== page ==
http://www2.costco.com/Browse/Product...

          Then I don't have to worry about anything other than finding a place to put it and paying attention to the expiration date.

          Maybe it's just not worth bothering with the 5 gallon containers. I suppose I could fill them up at the last minute if I thought a tornado was truly imminent, but at that point I think I'd rather be hunkering down with my family and trying to keep everyone calm rather than trying to fill up water containers.

          ~TDQ

        2. DQ, if a tornado hits St. Paul and your home is damaged, you won't need to worry about drinking water. There will be so much help that you won't believe it. When the two tornadoes hit Pilger, Nebraska last week, there were busloads of volunteers, the Red Cross, and the National Guard on the scene.

          I know it's good to be prepared but you might be over thinking this a bit. (Please don't get too annoyed at me.)

          If you wish to have water on hand, you could buy several gallon jugs of water that are sealed without worring about storing water in an Igloo container that could get contaminated over time.

          22 Replies
          1. re: John E.

            That's a good point - tornados are very localized, so help is going to arrive fairly quickly. I'd see storing drinking water as important for the kind of disaster that strikes over a large area and will immobilize or strain rescue efforts, like typhoons, earthquakes or ice storms.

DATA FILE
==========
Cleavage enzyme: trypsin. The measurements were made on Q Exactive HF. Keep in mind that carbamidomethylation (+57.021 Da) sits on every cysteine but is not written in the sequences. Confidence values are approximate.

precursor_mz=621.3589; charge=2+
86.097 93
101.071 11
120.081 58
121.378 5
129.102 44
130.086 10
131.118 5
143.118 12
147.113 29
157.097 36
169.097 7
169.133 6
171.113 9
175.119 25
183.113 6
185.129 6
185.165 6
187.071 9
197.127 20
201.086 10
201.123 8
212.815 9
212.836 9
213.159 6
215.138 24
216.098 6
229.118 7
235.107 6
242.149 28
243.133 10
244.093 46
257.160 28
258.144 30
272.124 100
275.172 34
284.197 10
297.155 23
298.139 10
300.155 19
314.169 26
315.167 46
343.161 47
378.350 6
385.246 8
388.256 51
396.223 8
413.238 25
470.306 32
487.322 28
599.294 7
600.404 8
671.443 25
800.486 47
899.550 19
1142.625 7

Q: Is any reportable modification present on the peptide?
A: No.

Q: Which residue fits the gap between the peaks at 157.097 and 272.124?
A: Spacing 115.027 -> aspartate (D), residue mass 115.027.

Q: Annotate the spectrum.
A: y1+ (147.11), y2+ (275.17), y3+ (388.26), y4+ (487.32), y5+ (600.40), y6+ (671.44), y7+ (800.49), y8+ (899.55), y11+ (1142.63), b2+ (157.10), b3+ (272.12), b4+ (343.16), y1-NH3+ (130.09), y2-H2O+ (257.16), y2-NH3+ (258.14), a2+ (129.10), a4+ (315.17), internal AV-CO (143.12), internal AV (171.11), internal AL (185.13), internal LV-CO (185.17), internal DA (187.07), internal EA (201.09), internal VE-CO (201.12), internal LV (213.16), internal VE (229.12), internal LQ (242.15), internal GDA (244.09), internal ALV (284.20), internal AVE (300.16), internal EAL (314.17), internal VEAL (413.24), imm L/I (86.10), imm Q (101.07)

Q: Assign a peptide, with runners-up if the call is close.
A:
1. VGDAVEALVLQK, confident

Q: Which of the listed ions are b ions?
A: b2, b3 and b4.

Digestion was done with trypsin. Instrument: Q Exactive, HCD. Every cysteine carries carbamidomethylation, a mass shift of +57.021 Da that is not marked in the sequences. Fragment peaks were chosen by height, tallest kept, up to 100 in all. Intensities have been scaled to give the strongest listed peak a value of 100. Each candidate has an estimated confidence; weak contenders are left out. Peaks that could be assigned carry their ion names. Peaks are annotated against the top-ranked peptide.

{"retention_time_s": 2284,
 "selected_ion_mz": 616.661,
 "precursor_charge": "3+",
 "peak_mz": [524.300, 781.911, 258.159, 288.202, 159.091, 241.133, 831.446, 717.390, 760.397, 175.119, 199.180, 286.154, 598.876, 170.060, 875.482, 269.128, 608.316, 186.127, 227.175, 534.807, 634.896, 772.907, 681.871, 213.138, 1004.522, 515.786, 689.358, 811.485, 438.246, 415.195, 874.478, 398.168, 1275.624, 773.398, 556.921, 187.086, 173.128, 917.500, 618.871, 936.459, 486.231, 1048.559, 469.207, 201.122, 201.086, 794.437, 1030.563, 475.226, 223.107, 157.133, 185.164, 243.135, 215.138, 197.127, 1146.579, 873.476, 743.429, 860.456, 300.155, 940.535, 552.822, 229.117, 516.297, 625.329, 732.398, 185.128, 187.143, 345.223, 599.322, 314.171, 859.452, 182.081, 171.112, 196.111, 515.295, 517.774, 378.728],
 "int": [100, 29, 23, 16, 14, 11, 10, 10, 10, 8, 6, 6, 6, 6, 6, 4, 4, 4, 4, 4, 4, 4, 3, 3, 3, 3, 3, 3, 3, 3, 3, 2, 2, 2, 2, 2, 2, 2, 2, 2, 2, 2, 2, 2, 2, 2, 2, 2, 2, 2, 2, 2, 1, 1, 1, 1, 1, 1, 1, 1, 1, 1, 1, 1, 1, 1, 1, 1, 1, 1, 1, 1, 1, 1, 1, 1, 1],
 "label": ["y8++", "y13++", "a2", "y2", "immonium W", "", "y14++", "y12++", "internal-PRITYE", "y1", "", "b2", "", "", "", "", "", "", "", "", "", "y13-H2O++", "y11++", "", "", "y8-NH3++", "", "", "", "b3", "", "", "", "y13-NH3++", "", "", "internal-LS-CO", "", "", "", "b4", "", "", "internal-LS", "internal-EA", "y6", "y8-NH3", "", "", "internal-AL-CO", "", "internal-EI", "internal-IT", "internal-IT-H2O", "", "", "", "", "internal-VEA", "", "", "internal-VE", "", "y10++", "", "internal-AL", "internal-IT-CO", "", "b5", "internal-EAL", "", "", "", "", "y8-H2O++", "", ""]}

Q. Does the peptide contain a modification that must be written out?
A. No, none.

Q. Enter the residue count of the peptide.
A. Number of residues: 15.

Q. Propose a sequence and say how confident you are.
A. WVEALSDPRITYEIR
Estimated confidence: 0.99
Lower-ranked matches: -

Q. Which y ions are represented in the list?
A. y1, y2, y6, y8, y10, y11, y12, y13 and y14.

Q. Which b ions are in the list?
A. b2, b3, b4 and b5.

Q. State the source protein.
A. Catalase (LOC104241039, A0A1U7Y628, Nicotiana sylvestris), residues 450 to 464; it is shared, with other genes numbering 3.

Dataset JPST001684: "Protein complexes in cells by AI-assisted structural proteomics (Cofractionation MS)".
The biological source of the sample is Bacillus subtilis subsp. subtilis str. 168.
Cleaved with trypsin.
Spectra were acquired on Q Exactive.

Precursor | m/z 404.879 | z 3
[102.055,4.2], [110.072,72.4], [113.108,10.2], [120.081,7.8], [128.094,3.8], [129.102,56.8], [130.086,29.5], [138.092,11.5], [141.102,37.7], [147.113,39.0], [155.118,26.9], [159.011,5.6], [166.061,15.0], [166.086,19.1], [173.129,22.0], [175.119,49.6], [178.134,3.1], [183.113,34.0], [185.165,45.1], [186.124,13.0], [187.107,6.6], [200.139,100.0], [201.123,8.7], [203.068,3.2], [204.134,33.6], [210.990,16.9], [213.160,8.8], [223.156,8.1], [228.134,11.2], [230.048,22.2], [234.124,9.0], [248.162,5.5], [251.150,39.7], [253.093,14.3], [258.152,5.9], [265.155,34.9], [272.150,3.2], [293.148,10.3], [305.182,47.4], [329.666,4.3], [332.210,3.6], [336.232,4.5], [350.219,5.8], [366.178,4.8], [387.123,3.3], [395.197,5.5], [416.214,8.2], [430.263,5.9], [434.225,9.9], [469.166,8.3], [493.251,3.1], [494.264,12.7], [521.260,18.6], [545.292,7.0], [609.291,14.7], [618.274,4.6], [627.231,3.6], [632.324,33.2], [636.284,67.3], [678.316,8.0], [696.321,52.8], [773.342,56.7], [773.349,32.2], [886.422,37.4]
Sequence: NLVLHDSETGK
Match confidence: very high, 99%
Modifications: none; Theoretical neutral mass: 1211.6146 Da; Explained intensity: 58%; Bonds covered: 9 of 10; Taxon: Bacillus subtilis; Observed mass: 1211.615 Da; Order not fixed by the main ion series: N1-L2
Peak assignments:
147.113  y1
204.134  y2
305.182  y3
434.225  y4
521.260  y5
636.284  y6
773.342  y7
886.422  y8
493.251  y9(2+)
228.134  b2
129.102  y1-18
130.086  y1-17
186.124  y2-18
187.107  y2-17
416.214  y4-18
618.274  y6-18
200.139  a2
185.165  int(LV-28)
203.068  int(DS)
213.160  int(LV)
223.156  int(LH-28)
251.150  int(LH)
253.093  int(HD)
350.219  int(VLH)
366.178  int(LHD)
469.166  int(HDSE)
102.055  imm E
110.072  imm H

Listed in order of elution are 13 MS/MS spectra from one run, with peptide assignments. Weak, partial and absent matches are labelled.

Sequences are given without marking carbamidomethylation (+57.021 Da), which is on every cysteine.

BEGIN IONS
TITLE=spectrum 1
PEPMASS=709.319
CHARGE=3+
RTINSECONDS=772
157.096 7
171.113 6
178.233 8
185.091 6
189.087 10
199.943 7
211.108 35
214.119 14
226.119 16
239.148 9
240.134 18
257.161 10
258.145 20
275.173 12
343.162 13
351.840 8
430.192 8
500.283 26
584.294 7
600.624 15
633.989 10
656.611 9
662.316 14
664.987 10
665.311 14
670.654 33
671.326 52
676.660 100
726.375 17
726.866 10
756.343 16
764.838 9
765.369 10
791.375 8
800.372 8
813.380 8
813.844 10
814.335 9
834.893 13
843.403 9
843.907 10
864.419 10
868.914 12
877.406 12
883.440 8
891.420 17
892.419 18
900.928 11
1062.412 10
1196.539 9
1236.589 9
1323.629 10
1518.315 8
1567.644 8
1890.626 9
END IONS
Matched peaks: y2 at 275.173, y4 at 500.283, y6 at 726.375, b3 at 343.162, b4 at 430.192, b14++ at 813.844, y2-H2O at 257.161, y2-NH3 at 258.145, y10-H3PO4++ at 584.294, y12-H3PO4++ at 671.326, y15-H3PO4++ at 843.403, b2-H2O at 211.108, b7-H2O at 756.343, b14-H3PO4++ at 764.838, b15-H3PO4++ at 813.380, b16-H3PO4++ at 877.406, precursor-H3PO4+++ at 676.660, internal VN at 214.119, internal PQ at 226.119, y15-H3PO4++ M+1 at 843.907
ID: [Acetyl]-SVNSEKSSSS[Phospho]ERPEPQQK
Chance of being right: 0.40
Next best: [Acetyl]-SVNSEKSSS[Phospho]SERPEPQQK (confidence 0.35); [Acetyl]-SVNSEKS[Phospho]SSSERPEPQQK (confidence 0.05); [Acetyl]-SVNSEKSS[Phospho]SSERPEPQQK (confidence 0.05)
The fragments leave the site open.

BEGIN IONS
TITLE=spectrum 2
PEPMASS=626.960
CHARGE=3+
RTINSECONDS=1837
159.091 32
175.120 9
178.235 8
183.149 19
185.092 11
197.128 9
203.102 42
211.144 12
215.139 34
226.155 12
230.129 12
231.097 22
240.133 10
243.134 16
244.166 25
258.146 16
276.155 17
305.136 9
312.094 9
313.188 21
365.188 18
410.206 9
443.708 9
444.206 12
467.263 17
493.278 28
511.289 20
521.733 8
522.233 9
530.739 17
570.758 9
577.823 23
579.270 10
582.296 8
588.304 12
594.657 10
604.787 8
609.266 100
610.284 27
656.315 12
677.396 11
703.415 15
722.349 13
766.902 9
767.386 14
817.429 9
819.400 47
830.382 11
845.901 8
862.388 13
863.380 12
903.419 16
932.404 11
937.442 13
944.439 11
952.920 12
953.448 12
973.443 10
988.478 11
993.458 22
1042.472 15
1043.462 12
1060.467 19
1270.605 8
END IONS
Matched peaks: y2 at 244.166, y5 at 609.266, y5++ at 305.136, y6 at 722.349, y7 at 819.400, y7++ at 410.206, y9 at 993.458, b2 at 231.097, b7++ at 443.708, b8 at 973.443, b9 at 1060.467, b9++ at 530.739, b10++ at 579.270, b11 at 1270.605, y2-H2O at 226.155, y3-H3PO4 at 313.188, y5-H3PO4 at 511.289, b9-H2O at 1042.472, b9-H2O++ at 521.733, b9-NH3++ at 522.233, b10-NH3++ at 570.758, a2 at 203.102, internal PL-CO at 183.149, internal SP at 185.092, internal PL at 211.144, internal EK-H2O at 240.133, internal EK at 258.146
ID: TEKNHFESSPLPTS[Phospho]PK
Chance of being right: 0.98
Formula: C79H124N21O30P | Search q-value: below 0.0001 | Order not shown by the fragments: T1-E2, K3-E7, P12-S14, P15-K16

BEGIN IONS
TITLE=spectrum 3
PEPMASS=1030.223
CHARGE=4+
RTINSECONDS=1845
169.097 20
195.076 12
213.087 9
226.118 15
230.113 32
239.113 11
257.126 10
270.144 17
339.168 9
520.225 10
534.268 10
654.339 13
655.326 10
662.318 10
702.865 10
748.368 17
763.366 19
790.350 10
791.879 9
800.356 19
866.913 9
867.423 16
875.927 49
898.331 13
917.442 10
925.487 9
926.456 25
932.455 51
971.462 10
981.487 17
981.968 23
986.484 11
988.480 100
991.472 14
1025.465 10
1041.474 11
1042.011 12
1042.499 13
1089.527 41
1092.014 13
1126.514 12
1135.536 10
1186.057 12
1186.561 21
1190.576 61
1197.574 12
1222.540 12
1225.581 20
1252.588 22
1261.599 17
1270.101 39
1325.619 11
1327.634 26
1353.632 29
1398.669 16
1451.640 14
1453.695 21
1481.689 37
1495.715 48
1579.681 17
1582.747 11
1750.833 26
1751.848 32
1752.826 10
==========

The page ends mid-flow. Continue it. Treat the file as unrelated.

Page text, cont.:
1. re: tastesgoodwhatisit

              Funny you should mention ice storms--I was going to say that during the 10 years I've lived in MN, the closest I've ever come to wanting an emergency kit is during a big snow storm last year (2013) where the plows didn't come for several days and we were pretty much housebound. It was hardly an emergency, but it was very difficult to leave the house even to get a gallon of milk, so we didn't. We were glad to have our "emergency" food (or, just a well-stocked pantry, really, although we were grateful to have shelf stable milk and powdered milk on hand for our toddler) to dip into. But, we had electricity and running water, so a back up water supply would have been pointless.

              But, we do often have big storms (this time of year) where the power goes out and you might be without electricity for a few days. Again, running water, no problem. Gas stove, no problem. But, fridge: problem.